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Saturday, December 12, 2009

What’s the buzz on home loan refinancing?

Why would anyone want to refinance his home loan? The base lending rate (BLR) has been reducing over the past 10 years. From about 8% in early 1999, it has come down to about 5.5% currently (for most of the banks, as Bank Negara allows banks to determine their own BLRs).

Therefore, if you took a home financing package some time ago, you are paying more interest as compared with a person taking the same loan today.

That is only half of the story. Loans taken in early 2004, for example, came with a BLR + 0.25% rate. More recently, the rates are BLR minus 1.8 to 2.4%. To show the variance in the interest payments, let’s use an example with the recent average rate of BLR minus 2%.

We compare a loan signed in 2004, with an outstanding balance of RM100,000, against a new loan of RM100,000, with the following scenarios:

·BLR in 2004 : 6.75% (Therefore loan interest is 6.75% + 0.25% = 7%)

·BLR in 2009: 5.55% (Therefore loan interest is 5.55% - 2.0% = 3.55%)

So the loan taken in 2004 would result in an annual interest cost of RM7,000 (RM100,000 X 7%), whereas interest on the taken during recent times cost would be RM3,550 (RM100,000 X 3.55%).

The difference is a whopping 49%, and the annual saving is RM3,450. For loans of RM300,000 and RM500,000, the amounts saved work out to RM10,350 and RM17,250 respectively.

Therefore, looking squarely at interest cost, there is tremendous savings to be achieved by refinancing your home loans today.

However, one must also be aware of the “lock-in” periods usually provided for in loan agreements, whereby banks specify minimum loan holding period (ranging from three to five years).

Therefore, an early settlement of the loan will result in a penalty payment, usually a percentage (ranging from 2% to 5%) of the loan amount.

Another element of refinancing is that the bank that provides the refinancing usually absorbs the transaction costs such as legal fees.

You can also turn to refinancing to lengthen or shorten your loan tenor, depending on your priorities. For example, you can increase your loan tenor so that your monthly loan repayment is lower. Others cut their repayment periods, therefore opting for higher instalments and less total interest cost.

Yet another reason for refinancing is to realise the cash value when the property that has appreciated significantly. Otherwise, the only way to benefit from the capital appreciation is by selling the property.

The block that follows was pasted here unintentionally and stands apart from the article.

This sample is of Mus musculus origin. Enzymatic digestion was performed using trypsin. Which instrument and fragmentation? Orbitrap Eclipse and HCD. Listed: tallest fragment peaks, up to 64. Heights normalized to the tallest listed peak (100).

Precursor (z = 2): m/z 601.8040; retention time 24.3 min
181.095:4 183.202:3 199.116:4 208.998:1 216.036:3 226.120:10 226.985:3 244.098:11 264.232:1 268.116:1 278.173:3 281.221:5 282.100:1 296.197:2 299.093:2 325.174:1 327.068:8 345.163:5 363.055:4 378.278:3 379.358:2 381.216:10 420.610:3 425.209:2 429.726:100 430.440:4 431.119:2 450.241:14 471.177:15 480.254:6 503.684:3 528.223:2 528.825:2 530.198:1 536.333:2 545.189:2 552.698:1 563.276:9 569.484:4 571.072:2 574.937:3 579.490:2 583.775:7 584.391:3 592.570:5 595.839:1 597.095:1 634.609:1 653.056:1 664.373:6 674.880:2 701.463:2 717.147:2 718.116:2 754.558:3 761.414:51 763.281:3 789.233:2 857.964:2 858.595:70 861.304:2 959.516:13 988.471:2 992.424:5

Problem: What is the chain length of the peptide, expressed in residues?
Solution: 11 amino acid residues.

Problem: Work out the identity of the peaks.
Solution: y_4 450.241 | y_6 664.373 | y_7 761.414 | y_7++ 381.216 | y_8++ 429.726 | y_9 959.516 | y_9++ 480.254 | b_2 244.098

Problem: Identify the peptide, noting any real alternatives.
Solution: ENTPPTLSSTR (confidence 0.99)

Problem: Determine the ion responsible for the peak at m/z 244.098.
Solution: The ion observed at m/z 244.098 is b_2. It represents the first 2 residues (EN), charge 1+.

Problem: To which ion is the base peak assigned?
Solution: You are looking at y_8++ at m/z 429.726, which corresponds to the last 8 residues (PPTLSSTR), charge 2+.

Refinancing makes it possible to realise up to 90% of the property’s current market value. Let’s assume a 100% home financing loan at RM100,000 as an example.

If the property has appreciated 20%, the value today would be RM120,000. As such, one can refinance at RM108,000 (90% of RM120,000).

If the RM100,000 loan was taken in 2004 on a tenor of about 15 years, the outstanding balance would be about RM77,000. The refinancing of RM108,000 will result in a cash-in value of RM31,000, which can be used to retire high-cost borrowings (such as credit card balances) or to invest for higher returns.

Here is the interesting part. For the higher new loan, the interest per annum works out to about RM3,800 (RM108,000 X 3.55% = RM3,834). This is still lower than the interest payable on the existing loan balance of RM77,000, which is about RM5,400 (RM77,000 X 7% = RM5,390).

With the refinancing, interest cost is slashed, instalment is lowered (assuming continued loan tenor with no increase), and you get RM31,000 cash in hand. Now, isn’t that just a clever idea!

A point to note is that while you qualified for the initial loan, refinancing is not an automatic option. The financial institutions will check your credit worthiness and will want supporting documents to show payment capabilities. Therefore do maintain a sound financial status. Never allow overdue payments to exceed two to three months and verify your credit status.

It pays for the borrower to walk up to his banker and request for a loan restructuring, especially when the loan is still within the lock-in period. Banks are known to be willing to listen and accede to restructuring requests, albeit resulting in a longer lock-in period.

This works out well as both parties’ interests are served. I propose this option first.

Financial institutions have been on the prowl for refinancing, with a foreign bank advertising with this tagline: “Refinance with us and earn a free flying lesson.”

Why not? Happy refinancing.

Raymond Roy Tiruchelvam is a former senior manager – economics and investment analysis at an oil and gas outfit.

By The Star (by Raymond Roy Tiruchelvam)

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